Locust invasion in Yemen stokes food insecurity fears

  • Billions of locusts invaded farms, cities and villages, devouring seasonal crops

AL-MUKALLA: Locust swarms have swept over farms in central, southern and eastern parts of Yemen, ravaging crops and stoking fears of food insecurity.

Residents and farmers in the provinces of Marib, Hadramout, Mahra and Abyan said that billions of locusts had invaded farms, cities and villages, devouring important seasonal crops such as dates and causing heavy losses.
“This is like a storm that razes anything it encounters,” Hussein Ben Al-Sheikh Abu Baker, an agricultural official from Hadramout’s Sah district, told Arab News on Sunday.
Images and videos posted on social media showed layers of creeping locusts laying waste to lemon farms in Marb, dates and alfalfa farms in Hadramout and flying swarms plunging cities into darkness. “The locusts have eaten all kinds of green trees, including the sesban tree. The losses are huge,” Abu Baker added.
Heavy rains and flash floods have hit several Yemeni provinces over the last couple of months, creating fruitful conditions for locusts to reproduce. Farmers complained that locusts had wiped out entire seasonal crops that are grown after rains.
Abu Baker said that he visited several affected farms in Hadramout, where farmers told him that if the government would not compensate them for the damage that it should at least get ready for a second potential locust wave that might occur in 10 days.
“The current swarms laid eggs that are expected to hatch in 10 days. We are bracing for the second wave of the locusts.”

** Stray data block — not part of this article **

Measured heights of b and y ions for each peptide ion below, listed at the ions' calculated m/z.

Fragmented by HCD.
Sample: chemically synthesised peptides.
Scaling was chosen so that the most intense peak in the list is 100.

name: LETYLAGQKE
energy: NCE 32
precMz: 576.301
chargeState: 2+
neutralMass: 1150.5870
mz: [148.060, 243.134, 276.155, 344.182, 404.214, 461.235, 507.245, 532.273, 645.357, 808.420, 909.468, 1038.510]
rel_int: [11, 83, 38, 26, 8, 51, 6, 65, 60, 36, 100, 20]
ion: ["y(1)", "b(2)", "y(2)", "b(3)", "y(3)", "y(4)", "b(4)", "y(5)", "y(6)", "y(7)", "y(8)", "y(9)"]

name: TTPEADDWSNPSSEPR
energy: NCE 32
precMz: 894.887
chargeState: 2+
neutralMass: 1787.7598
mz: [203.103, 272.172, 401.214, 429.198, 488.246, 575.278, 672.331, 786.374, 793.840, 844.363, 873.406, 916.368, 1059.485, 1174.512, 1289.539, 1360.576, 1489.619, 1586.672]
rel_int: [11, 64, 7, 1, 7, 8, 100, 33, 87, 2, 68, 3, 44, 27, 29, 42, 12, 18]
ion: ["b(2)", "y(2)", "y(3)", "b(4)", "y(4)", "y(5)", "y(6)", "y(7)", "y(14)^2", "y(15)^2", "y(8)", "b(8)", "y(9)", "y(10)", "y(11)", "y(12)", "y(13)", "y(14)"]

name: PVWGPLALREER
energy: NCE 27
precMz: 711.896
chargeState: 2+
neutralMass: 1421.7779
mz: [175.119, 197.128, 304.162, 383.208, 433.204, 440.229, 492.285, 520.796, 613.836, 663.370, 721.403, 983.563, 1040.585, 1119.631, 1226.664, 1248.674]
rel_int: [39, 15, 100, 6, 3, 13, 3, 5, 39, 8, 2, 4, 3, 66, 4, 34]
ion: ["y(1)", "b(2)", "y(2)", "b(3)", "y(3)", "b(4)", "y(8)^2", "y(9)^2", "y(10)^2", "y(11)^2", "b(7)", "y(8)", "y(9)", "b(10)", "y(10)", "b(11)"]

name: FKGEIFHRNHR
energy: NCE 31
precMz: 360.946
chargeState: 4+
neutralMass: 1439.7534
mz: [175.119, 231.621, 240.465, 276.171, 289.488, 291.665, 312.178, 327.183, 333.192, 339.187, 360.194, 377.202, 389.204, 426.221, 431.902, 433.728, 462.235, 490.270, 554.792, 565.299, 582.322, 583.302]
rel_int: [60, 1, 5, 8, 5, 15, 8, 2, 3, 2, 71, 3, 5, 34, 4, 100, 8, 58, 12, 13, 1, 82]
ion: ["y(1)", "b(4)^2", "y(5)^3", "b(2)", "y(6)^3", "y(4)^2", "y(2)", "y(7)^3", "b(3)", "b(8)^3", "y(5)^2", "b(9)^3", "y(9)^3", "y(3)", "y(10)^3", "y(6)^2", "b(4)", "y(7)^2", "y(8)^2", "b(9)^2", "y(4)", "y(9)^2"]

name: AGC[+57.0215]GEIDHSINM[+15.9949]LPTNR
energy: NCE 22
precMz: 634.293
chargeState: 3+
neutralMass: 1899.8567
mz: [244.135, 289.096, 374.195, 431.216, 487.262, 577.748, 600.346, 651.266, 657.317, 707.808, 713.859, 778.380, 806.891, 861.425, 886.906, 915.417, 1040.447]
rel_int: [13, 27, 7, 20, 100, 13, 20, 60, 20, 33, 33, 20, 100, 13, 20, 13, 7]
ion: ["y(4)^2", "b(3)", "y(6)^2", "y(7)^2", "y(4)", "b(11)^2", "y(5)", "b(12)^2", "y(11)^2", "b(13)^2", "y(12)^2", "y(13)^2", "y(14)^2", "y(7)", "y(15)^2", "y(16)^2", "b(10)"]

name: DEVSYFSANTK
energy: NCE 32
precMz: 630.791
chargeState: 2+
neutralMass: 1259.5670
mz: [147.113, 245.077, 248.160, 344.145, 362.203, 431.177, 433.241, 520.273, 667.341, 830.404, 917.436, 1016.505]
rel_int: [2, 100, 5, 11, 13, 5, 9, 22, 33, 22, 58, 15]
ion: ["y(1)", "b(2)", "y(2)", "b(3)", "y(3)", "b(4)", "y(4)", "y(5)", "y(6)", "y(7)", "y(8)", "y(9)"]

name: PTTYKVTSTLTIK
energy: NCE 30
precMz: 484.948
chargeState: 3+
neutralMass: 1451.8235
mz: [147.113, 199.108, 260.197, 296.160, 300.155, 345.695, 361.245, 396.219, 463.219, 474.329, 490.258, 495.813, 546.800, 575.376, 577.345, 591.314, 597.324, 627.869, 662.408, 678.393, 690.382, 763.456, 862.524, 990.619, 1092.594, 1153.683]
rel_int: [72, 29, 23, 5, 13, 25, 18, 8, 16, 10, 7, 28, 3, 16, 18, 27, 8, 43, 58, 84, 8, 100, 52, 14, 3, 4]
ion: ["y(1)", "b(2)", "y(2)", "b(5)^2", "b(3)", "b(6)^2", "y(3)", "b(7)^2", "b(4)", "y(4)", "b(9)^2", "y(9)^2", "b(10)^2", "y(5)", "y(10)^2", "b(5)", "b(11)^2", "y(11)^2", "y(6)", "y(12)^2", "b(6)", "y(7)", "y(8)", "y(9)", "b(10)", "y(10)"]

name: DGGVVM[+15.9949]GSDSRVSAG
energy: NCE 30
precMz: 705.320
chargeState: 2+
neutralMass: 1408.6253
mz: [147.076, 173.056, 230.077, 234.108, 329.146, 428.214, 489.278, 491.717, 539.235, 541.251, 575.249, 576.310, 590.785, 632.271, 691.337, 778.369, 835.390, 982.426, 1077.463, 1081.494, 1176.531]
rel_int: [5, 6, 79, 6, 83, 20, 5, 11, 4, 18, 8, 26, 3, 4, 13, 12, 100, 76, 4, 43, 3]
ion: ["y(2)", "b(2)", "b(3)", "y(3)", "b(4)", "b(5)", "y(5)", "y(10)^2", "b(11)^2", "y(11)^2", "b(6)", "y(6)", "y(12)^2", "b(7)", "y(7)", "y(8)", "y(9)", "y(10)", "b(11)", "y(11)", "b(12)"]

Last year, the UN said that the war in Yemen had disrupted vital monitoring and control efforts and several waves of locusts to hit neighboring countries had originated from Yemen.

This is like a storm that razes anything it encounters.

Hussein Ben Al-Sheikh Abu Baker, a Yemeni agricultural official

Yemeni government officials, responsible for battling the spread of locusts, have complained that fighting and a lack of funding have obstructed vital operations for combating the insects.
Ashor Al-Zubairi, the director of the Locust Control Unit at the Ministry of Agriculture in Hadramout’s Seiyun city, said that the ministry was carrying out a combat operation funded by the Food and Agriculture Organization in Hadramout and Mahra, but complained that the operation might fall short of its target due to a lack of funding and equipment.
“The spraying campaign will end in a week which is not enough to cover the entire plagued areas,” Al-Zubairi told Arab News. “We suggested increasing the number of spraying equipment or extending the campaign.”
He said that a large number of villagers had lost their source of income after the locusts ate crops and sheep food, predicting that the outbreak would likely last for at least two weeks if urgent control operations were not intensified and fighting continued. “Combating teams could not cross into some areas in Marib due to fighting.”
The widespread locust invasion comes as the World Food Programme (WFP) on July 10 sent an appeal for urgent funds for its programs in Yemen, warning that people would face starvation otherwise.
“There are 10 million people who are facing (an) acute food shortage, and we are ringing the alarm bell for these people, because their situation is deteriorating because of escalation and because of the lockdowns, the constraints and the social-economic impact of the coronavirus,” WFP spokeswoman Elisabeth Byrs told reporters in Geneva.